Housing Construction Activity Stronger Despite April Dip

By Mark Lieberman

Managing Director and Senior Economist

Highlights

  • The rate of housing permit filings in April FELL 1.8 percent to a seasonally adjusted annual rate (SAAR) of 1.35 million units;
  • The rate of permits for single-family home permits filed in April ROSE, 0.9 percent to a SAAR of 859,000 units;
  • The rate of permit filings for multi-family homes FELL 6.3 percent in April to 493,000 units (SAAR);
  • The rate of all housing starts FELL 3.7 percent in April to a SAAR of 1.29 million with all the decline attributable to weaker multi-family starts; the rate of single-family starts edged up 1,000 to 894,000;
  • The rate of home completions in April INCREASED 2.8 percent from March; The pace of both single-family and multi-family completions increased.

Trends:

  • The April report on single-family permits would have been stronger had it not been for an upward revision to March data;
  • The “gap” between March new home sales (latest available) and single-family completions narrowed to 160,000 (seasonally adjusted annual rate) from 215,000 in February;
  • Permits for single-family homes represented 63.5 percent of all permits in April, UP from 61.8 percent in March;
  • At the same time, single-family homes accounted for 69.5 percent of all starts, below 70 percent for the fourth straight month.

Data Source: Census Bureau and Department of Housing and Urban Development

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Led by a continued decline in multi-family activity, housing permits and starts slipped again in April. Completions of single-family homes also dropped which could be good news reducing inventory pressures.

The decline in inventories could have been the main reason behind the report yesterday that builder confidence improved in May as reported Tuesday by the National Association of Home Builders.

But the net effect of the April report by the Census Bureau and Department of Housing Development would be to continue a dour outlook for home building one of the two basic industries fueling the U.S. economy. As significantly – or perhaps more – residential construction is an endeavor that cannot be off-shored.

That said, the impact of the Trump Administration’s imposition of higher tariffs on steel could flow through to multi-family construction either increasing the cost of construction or cutting it sharply.

Despite the month-month gyrations of these data series, home construction is actually looking stronger: total permits in the first four months of this year (unaffected by weather) and starts (which do respond to weather) are each up 7.6 percent from the same period last year. Single-family permits for the first four months of this year are up 6.3 percent over the same period a year ago and starts are up 6.7 percent.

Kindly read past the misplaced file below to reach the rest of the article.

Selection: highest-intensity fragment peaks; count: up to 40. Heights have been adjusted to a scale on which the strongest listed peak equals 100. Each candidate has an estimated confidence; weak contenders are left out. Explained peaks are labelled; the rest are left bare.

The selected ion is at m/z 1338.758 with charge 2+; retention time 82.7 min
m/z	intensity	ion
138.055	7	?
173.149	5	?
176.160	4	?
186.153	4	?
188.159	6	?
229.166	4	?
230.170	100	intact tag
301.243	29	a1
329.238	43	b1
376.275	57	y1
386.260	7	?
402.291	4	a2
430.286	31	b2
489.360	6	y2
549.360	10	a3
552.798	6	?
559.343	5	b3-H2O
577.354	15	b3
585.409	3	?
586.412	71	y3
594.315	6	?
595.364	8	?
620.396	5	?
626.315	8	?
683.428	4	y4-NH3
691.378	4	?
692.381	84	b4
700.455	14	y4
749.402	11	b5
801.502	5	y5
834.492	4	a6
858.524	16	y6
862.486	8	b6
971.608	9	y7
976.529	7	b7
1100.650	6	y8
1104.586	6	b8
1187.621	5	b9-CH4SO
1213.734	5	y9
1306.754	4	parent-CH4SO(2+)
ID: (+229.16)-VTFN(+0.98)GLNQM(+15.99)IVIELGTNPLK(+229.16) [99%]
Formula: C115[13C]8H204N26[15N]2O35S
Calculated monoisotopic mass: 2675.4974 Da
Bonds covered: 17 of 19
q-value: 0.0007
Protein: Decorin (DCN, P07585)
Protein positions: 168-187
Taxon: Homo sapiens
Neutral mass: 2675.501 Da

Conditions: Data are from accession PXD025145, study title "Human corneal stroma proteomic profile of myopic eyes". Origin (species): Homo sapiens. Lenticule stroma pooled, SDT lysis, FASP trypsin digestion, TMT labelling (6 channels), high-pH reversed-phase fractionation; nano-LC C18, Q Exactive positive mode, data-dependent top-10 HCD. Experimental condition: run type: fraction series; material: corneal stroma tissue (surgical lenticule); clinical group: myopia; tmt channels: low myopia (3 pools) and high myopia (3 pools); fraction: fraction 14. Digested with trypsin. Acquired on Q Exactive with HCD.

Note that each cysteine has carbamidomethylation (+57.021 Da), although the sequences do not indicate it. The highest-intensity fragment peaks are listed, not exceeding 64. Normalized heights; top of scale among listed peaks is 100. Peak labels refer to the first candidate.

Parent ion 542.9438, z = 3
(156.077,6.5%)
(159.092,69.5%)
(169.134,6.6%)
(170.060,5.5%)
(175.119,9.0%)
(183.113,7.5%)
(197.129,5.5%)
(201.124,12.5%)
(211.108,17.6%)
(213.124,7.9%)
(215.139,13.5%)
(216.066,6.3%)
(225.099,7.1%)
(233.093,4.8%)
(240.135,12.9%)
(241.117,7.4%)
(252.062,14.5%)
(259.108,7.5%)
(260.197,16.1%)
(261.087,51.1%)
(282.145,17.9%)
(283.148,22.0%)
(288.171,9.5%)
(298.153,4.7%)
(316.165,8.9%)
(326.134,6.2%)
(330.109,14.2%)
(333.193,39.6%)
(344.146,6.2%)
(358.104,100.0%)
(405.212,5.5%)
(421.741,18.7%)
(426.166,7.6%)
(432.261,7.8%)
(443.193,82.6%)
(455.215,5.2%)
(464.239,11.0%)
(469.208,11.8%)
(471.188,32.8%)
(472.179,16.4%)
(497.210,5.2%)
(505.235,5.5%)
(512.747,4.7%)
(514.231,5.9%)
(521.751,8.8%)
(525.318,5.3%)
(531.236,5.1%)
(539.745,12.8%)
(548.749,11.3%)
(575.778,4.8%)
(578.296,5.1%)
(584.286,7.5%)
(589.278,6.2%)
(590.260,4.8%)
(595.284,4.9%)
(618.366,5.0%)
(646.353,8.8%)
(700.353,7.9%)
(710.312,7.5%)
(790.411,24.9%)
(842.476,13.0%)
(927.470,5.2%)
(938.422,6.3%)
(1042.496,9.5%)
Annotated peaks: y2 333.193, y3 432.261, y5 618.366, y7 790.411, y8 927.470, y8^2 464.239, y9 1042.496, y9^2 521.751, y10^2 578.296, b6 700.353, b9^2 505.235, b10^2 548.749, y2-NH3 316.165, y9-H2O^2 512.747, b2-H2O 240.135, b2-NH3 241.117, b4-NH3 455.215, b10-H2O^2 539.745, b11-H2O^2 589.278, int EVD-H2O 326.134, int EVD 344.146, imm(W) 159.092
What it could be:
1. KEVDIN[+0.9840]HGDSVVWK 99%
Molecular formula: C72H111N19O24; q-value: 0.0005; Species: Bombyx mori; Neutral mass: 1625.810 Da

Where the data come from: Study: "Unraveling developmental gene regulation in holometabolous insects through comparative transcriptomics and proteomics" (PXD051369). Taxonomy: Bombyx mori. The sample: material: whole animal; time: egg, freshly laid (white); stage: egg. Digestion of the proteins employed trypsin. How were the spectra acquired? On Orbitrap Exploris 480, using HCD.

Hear Mark Lieberman every Friday at 6:20 am on POTUS Morning Briefing, Sirius-XM 124. You can follow him on Twitter at @foxeconomics.

Builder Confidence Improves in May, Ending Four-Month Slide

By Mark Lieberman

Managing Director and Senior Economist

Data Highlights:

  • Housing Market Index IMPROVED two points in May to 70;
  • The index of current sales ROSE two points to 76, the other index components — future (six months hence) sales and the index of buyer traffic – were flat to April;
  • By region, builder confidence FELL one point in the South and the West while improving five points in the Midwest and remaining flat in the Northeast.

Trends:

  • Overall index rose for the first time this year;
  • The index reading for April was revised down one point to 68, exaggerating the May jump;
  • The index has been positive (i.e. over 50) for 47 straight months

Data Source: National Association of Home Builders 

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After a dismal start to the year, with builder confidence – measured by The National Association of Home Builders (NAHB) Housing Market Index (HMI) – finally improved in the first 10 days of May, reflecting increases in both new and existing home sales.

New home sales, measuring contracts for the purchase of new single-family homes, improved for the second straight month in March according to latest Census Bureau data. The report of new home sales for April will be released next week.

Total residential permits improved in March (April data will be released tomorrow) although the increase was confined to multi-family structures; the annualized rate of single-family permits fell in March and has dipped in two of the first three months this year.

Housing starts followed a similar pattern in March: the total for all housing increased but single-family starts dropped.

The tax bill signed by President Trump in December reduced some tax incentives for home ownership by capping mortgage interest deductions and the deduction for local property taxes.

At the same time, the inventory of new homes for sale continues to inch up. The (annualized rate) of new homes for sale was 301,000 in March, matching February, up 13.2 percent from March 2017 and the largest since March 2009 (311,000).

The relatively high inventory of unsold homes would tend to discourage new building.

The dip in confidence coincided with a steady increase in mortgage rates. Freddie Mac reported last Thursday the rate for a 30-year fixed rate mortgage was 4.55 percent, up from 4.05 percent a year ago

Hear Mark Lieberman every Friday on P.O.T.U.S. radio, Sirius-XM 124, at 6:20 am Eastern Time. Follow Mark Lieberman on Twitter at @ foxeconomics.

 

Retail Sales Up in April but Growth is Slower Than March